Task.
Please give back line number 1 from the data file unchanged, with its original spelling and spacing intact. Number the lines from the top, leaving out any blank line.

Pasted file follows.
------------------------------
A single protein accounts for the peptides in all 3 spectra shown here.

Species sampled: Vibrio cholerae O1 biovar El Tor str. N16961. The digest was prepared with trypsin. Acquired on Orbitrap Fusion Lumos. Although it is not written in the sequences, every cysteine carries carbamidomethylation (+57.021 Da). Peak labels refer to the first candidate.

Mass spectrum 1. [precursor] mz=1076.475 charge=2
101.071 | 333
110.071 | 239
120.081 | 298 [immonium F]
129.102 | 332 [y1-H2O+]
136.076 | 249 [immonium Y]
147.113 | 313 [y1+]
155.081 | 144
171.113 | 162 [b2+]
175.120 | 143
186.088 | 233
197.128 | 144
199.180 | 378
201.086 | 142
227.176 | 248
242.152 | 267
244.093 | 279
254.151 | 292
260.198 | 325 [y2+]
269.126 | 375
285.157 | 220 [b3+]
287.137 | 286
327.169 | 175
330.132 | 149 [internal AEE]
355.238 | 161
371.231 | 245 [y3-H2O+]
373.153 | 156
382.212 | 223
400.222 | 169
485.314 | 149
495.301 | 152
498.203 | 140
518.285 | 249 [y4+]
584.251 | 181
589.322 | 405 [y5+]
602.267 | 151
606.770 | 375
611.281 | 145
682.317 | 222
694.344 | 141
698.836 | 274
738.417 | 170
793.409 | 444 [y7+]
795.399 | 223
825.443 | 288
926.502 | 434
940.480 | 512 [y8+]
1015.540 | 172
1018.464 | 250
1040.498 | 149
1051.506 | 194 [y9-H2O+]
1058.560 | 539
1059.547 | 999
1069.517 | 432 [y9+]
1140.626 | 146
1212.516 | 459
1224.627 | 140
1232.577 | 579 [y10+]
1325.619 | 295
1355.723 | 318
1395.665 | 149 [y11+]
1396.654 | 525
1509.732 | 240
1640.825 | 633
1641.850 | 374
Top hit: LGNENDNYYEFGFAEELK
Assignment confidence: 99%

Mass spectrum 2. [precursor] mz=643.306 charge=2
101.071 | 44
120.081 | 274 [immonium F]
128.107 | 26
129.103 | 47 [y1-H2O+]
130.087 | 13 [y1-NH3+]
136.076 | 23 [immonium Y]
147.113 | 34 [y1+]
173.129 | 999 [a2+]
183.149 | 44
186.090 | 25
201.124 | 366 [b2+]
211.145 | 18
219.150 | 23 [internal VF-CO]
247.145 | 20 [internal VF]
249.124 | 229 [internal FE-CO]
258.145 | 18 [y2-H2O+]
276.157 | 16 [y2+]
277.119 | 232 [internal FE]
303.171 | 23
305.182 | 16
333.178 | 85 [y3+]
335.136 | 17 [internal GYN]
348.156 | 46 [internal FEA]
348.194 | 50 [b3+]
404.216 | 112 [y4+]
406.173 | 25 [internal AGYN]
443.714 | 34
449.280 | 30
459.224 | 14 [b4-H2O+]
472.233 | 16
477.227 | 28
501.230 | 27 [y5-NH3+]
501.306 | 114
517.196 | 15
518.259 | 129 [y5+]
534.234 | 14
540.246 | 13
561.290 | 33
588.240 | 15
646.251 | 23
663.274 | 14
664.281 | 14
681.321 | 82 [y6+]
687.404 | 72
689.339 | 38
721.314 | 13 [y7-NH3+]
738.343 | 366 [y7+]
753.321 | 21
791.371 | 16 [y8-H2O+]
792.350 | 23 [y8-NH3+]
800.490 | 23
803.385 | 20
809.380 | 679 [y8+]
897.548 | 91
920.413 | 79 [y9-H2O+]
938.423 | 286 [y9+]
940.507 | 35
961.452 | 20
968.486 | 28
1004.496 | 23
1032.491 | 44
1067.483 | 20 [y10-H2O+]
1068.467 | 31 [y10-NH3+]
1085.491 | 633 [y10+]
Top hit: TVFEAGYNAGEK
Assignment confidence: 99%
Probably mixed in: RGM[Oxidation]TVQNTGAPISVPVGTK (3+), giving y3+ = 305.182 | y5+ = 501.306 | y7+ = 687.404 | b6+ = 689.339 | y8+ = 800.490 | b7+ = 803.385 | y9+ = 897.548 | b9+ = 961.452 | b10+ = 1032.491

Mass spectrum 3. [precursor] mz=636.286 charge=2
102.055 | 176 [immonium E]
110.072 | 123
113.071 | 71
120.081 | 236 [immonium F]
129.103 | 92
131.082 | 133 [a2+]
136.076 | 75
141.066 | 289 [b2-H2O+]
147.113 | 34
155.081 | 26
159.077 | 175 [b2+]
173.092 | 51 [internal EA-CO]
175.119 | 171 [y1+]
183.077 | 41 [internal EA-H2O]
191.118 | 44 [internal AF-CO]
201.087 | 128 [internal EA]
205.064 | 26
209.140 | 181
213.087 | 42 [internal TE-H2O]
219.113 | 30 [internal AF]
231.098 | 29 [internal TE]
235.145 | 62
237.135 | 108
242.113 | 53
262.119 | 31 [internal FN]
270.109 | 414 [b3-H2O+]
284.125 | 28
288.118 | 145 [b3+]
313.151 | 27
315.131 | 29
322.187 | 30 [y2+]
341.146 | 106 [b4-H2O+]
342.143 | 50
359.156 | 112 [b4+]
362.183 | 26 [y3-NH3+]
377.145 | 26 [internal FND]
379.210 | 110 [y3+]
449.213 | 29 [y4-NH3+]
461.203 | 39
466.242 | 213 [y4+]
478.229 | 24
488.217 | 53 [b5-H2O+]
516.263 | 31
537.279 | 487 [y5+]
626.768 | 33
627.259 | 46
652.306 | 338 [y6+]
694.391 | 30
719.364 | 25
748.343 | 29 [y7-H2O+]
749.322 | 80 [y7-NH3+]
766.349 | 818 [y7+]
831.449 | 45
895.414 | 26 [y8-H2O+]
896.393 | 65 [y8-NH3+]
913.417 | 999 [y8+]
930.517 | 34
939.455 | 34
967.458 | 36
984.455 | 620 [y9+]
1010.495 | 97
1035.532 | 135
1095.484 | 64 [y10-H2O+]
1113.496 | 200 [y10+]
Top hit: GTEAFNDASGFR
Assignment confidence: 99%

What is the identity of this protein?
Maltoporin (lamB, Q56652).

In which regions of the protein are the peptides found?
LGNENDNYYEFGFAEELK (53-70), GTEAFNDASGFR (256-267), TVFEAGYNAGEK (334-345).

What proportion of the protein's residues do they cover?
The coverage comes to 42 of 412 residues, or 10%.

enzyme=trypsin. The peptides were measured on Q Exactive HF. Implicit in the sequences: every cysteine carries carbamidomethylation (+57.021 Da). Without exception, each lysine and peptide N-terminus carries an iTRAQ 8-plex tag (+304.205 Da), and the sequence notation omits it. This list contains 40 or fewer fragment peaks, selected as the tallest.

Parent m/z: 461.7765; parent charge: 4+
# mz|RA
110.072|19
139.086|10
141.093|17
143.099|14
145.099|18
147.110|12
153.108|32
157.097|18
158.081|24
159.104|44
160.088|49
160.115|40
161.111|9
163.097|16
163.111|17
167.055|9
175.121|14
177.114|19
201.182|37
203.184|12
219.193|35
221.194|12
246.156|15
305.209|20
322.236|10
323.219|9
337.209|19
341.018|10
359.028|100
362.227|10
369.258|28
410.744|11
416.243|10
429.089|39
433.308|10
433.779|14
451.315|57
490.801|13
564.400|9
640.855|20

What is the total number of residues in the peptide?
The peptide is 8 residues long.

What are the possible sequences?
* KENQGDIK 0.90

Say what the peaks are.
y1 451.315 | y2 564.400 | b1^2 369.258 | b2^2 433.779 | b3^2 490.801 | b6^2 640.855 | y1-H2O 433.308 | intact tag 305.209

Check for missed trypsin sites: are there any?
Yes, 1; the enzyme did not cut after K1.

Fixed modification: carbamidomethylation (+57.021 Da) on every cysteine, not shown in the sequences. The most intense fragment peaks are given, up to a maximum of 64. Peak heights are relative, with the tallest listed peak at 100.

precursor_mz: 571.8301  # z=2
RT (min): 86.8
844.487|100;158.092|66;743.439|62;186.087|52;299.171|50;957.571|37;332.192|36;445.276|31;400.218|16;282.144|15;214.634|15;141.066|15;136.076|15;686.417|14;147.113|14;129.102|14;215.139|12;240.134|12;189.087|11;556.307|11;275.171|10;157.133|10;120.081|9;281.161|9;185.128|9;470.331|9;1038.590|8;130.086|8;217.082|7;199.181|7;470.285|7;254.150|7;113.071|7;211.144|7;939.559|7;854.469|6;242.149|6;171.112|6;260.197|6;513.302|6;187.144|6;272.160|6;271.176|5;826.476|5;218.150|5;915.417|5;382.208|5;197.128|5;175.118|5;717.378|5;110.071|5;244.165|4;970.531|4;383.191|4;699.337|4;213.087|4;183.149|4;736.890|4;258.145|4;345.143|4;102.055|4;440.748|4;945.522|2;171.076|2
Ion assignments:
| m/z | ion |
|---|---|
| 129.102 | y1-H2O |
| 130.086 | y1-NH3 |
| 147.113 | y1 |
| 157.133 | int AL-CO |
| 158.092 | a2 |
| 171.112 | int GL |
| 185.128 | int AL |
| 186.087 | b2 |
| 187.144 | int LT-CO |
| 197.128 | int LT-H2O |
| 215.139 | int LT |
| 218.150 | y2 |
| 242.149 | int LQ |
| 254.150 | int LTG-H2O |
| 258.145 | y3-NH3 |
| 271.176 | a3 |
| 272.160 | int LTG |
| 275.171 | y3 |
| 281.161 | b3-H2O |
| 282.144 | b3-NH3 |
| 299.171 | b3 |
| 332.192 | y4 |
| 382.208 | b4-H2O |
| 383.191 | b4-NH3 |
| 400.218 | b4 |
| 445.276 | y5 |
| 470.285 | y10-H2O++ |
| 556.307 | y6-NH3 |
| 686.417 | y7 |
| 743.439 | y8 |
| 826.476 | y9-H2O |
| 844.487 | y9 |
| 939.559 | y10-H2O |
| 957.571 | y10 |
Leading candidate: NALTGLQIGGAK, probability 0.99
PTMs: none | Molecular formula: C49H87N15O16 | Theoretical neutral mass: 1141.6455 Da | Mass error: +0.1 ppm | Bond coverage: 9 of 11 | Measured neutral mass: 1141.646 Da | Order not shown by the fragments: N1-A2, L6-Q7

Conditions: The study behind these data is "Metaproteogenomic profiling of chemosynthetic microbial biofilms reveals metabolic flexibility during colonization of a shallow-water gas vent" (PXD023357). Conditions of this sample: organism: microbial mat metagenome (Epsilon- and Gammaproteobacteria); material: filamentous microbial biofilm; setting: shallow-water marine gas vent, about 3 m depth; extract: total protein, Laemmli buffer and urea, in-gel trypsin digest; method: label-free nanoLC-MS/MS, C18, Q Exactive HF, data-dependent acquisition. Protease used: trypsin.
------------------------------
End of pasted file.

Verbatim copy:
A single protein accounts for the peptides in all 3 spectra shown here.